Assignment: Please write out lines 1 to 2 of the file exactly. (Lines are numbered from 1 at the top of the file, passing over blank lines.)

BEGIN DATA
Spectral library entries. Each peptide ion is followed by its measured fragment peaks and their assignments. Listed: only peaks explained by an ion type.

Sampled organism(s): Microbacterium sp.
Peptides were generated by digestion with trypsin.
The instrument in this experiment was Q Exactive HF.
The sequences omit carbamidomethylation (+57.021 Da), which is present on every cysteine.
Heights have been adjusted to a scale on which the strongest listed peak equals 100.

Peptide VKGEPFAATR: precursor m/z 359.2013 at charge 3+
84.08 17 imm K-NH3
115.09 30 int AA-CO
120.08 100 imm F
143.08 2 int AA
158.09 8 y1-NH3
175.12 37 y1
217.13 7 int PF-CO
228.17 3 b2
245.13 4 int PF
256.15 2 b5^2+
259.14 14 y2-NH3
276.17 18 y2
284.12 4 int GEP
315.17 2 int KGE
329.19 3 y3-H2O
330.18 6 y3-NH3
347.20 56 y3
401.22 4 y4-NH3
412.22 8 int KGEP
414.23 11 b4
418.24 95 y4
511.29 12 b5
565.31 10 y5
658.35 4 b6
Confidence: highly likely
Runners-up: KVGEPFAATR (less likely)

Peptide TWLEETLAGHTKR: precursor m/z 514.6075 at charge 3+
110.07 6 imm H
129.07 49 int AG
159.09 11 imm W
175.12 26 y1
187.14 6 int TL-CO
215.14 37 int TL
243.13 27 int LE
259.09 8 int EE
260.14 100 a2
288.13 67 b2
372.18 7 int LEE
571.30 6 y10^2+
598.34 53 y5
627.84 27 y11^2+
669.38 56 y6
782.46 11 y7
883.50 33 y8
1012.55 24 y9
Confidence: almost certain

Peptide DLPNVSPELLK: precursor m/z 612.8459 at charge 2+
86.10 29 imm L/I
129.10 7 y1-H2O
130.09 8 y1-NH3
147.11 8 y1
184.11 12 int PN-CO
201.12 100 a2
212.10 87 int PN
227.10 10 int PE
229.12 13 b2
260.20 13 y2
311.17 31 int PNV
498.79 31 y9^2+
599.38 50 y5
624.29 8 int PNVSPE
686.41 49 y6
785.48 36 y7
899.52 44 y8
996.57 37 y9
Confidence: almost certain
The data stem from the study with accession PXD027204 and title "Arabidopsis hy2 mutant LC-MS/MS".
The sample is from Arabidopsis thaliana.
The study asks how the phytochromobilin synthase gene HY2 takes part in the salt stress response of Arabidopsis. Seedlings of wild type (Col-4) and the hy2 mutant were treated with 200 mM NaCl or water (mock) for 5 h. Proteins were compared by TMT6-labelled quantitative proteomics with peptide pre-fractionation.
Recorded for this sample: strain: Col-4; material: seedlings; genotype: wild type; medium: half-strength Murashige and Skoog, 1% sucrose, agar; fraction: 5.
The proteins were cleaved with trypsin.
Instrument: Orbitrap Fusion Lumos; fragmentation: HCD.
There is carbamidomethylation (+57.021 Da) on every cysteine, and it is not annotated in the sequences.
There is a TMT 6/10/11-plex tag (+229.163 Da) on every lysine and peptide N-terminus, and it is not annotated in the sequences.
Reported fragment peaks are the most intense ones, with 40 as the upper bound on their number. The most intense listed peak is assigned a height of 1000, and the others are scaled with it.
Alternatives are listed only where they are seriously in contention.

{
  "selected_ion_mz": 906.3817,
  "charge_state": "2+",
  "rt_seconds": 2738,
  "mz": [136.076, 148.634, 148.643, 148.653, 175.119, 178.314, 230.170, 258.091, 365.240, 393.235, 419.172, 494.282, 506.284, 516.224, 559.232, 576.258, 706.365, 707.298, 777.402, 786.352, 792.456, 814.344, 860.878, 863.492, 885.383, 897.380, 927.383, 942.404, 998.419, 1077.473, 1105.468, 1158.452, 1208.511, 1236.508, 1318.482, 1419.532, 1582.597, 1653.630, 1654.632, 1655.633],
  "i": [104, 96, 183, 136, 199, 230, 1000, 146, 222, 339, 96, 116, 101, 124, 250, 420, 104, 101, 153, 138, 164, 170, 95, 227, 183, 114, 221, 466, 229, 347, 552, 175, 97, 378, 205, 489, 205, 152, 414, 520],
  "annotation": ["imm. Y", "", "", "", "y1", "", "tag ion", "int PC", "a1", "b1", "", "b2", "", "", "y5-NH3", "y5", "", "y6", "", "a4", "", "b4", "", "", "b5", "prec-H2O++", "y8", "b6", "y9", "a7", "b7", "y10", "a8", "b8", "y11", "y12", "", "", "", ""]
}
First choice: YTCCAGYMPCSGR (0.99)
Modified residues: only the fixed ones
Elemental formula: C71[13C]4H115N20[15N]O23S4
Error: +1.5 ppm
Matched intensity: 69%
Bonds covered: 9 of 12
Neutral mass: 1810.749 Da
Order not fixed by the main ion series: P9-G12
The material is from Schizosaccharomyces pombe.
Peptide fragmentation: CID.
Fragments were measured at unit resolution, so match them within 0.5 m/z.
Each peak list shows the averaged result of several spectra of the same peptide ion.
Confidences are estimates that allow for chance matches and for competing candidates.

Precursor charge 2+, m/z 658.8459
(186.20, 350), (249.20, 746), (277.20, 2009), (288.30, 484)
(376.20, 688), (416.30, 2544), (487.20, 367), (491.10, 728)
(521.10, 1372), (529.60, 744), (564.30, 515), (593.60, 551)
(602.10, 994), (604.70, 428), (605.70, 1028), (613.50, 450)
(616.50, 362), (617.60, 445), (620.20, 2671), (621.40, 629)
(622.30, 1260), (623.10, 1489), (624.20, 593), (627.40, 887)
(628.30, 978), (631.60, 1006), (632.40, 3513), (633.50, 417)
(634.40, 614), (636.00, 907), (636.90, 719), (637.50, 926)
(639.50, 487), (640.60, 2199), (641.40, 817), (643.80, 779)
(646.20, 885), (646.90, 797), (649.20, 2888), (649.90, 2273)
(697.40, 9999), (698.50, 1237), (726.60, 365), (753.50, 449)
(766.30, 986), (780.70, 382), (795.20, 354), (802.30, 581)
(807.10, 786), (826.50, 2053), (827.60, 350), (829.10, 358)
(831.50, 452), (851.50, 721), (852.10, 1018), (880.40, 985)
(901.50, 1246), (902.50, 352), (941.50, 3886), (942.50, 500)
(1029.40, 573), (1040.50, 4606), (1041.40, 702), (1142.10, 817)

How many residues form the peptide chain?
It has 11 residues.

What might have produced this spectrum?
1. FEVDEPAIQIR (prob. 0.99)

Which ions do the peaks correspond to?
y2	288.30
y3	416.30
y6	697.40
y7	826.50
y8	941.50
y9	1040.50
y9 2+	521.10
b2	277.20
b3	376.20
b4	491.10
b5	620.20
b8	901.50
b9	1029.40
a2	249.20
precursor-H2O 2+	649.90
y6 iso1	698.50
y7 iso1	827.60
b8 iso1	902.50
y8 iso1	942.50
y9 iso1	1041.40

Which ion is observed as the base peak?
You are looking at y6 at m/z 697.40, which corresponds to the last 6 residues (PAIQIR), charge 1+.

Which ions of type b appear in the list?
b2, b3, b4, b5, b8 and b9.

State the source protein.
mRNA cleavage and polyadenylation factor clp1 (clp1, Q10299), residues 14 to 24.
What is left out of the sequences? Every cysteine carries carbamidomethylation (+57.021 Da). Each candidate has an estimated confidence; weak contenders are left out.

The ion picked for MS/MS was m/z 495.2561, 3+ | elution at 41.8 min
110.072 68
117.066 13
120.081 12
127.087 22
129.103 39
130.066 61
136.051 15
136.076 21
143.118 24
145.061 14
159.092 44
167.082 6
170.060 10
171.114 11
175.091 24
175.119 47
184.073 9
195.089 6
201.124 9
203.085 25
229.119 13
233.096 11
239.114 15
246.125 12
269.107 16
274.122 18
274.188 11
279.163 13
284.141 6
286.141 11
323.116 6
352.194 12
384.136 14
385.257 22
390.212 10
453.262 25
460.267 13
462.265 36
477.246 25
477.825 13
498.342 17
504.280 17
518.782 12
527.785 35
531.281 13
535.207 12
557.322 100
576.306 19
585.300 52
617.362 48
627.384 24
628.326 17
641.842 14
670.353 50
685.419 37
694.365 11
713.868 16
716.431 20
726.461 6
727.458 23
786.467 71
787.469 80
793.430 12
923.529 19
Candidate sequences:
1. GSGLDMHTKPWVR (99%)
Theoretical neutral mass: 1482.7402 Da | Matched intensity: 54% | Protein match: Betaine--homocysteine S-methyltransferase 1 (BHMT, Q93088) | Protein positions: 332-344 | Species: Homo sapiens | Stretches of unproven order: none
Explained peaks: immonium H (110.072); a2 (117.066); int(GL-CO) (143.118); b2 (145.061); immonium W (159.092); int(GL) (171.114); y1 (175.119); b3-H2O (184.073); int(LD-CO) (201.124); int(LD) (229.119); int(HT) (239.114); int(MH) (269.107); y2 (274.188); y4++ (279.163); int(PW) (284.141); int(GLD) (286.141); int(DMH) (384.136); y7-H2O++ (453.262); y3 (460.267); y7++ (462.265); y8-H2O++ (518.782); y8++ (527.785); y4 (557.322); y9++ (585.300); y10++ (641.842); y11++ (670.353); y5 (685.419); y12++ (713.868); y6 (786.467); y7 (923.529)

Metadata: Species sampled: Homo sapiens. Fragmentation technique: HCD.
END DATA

Spectral library entries. Each peptide ion is followed by its measured fragment peaks and their assignments. Listed: only peaks explained by an ion type.

Sampled organism(s): Microbacterium sp.